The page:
That has always been the idea behind teaching the Holocaust in schools and listening to eyewitness accounts. But as we mark the 80th anniversary of Kristallnacht this month and the youngest Holocaust survivors enter their ninth decade, the world is showing dangerous signs of memory loss.
In the United States, the number of neo-Nazi groups has been rising, from 99 in 2017 to 122 in 2018, according to the Southern Poverty Law Center. Fascist groups are brazenly gathering and scoring political victories across Europe, from France and Hungary to Poland and, incredibly, Italy and Germany. Just last year a far-right German politician attacked the very premise of Berlin’s Memorial to the Murdered Jews of Europe, saying, “This laughable policy of coming to terms with the past is crippling us.”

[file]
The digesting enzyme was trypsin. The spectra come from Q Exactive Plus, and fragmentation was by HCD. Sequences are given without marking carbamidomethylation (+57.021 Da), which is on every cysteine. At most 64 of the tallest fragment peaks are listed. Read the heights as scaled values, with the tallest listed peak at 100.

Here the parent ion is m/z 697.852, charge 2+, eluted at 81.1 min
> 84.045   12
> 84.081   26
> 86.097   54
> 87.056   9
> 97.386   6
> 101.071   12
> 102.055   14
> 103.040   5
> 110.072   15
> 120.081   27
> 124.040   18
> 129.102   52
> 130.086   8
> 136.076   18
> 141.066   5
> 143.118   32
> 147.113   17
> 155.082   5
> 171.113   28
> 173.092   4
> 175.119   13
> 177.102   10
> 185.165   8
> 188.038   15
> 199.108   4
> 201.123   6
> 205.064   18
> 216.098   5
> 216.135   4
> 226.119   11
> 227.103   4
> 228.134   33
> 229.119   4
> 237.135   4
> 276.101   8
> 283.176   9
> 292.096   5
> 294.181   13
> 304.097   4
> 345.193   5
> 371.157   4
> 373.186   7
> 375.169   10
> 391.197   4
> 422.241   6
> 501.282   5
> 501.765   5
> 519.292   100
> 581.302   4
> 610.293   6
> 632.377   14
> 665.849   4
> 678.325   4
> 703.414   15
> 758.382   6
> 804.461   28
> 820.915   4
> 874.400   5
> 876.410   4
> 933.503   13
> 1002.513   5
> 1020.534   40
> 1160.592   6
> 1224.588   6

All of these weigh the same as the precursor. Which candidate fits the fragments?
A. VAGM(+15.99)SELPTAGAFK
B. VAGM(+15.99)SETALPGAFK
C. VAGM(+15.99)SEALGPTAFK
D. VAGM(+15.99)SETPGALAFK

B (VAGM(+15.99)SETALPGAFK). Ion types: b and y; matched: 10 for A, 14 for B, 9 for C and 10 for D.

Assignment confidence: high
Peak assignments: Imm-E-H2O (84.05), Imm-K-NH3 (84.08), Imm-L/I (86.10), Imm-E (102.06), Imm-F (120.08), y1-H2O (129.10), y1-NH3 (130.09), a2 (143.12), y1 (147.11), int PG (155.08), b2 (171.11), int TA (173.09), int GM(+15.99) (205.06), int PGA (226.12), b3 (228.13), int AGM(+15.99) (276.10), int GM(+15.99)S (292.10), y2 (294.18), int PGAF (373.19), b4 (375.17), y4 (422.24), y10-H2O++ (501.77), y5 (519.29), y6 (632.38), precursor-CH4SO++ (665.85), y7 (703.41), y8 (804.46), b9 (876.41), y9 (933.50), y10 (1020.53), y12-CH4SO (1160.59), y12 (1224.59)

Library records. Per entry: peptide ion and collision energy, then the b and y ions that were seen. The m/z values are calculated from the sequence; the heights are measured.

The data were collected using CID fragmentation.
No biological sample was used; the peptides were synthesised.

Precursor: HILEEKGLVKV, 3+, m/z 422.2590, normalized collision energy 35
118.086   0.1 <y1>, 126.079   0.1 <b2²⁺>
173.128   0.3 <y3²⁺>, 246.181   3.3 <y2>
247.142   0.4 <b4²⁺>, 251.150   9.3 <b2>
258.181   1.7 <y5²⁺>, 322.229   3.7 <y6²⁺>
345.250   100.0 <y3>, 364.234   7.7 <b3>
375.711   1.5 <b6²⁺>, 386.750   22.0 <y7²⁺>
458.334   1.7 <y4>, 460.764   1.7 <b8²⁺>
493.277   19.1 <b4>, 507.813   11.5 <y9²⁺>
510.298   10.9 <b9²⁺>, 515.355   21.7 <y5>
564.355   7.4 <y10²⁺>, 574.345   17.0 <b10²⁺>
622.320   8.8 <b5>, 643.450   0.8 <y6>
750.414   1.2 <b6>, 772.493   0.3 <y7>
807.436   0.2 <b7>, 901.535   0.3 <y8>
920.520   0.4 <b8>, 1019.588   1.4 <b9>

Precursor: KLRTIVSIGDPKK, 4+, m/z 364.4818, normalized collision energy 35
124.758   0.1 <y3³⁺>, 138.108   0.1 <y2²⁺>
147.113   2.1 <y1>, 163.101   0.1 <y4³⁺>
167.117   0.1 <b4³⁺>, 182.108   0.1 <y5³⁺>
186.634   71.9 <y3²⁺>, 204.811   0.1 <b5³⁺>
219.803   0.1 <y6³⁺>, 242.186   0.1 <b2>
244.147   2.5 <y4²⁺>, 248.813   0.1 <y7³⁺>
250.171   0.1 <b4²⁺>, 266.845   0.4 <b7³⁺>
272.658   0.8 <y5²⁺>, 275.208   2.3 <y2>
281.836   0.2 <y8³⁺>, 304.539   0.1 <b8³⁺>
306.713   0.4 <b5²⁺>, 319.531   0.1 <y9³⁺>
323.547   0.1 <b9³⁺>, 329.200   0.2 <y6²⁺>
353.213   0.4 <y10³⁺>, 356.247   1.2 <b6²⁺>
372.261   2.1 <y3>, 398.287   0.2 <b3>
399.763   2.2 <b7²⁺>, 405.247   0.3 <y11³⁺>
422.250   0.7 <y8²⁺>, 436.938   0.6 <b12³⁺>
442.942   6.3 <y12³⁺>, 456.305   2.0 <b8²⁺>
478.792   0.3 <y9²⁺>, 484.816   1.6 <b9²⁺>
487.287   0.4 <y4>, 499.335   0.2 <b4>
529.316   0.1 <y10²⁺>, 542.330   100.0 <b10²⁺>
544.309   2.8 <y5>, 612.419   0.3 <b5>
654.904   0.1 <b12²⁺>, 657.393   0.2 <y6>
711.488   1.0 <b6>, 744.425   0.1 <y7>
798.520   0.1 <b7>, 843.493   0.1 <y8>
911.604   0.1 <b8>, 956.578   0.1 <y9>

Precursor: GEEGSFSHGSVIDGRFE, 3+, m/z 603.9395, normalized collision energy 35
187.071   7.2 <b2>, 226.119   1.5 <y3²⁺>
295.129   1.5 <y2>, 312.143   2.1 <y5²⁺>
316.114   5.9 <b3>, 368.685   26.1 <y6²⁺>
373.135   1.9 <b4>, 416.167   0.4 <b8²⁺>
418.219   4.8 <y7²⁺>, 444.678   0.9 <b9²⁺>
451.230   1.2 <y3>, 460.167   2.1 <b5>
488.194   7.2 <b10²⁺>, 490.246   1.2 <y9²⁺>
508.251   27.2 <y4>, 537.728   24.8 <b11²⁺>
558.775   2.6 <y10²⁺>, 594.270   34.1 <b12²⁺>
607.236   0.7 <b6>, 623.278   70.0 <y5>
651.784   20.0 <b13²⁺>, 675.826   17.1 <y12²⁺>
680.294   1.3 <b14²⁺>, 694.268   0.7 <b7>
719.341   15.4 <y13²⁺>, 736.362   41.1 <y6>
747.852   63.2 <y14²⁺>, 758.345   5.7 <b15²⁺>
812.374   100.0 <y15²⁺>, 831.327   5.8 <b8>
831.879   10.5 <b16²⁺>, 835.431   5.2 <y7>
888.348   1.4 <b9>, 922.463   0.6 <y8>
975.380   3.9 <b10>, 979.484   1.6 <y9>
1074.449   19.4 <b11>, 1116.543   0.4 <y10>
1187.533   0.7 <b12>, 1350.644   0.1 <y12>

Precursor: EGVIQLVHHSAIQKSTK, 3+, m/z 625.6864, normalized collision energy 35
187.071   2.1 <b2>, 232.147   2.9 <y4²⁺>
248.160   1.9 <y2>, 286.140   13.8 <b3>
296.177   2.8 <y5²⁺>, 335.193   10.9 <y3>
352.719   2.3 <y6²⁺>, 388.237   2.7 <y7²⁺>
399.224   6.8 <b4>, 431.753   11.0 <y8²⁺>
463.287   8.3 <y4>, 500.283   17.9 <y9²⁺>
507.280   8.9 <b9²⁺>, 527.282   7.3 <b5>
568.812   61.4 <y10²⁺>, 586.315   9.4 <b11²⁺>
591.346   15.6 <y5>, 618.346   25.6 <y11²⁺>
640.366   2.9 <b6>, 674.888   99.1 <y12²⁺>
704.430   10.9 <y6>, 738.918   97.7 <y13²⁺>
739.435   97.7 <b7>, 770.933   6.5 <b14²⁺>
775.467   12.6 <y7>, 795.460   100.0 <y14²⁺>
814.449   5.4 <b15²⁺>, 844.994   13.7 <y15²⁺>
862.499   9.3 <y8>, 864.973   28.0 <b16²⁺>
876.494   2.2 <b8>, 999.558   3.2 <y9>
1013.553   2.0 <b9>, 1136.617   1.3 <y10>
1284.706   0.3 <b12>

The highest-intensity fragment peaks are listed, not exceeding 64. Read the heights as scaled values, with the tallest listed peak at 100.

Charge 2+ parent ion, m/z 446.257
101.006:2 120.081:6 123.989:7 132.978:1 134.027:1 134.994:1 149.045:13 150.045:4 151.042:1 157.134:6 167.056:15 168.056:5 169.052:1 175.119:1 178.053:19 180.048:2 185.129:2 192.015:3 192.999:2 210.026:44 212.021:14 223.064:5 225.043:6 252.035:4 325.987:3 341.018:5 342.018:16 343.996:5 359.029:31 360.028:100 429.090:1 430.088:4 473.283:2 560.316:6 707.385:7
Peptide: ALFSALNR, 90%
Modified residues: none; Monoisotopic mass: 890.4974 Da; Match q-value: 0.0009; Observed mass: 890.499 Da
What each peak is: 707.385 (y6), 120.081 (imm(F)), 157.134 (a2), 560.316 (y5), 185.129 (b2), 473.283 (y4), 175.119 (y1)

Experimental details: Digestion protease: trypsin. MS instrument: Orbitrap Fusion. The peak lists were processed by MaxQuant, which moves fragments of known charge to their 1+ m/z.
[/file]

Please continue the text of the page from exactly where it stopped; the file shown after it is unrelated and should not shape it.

We at Smithsonian profoundly disagree. The work of coming to terms with the past and connecting it to the present is essential. The five stories that follow are about recovering lost history and understanding what happens when innocent young people are caught in the machinery of hatred and war.
Our main story is by Renia Spiegel, a spirited Polish teenager who spent her last days hiding from the Nazis. Her gift to us today is her journal, an eloquent account of a young woman’s consciousness blossoming in the midst of unimagined evil. Three-quarters of a century later, Smithsonian has translated her diary into English for the first time and drawn from the whole text to present her voice, her aspirations, her vivid observations, her rich emotional life. It’s a vital new contribution to our collective memory of the historic tragedy that the world seems on the verge of forgetting.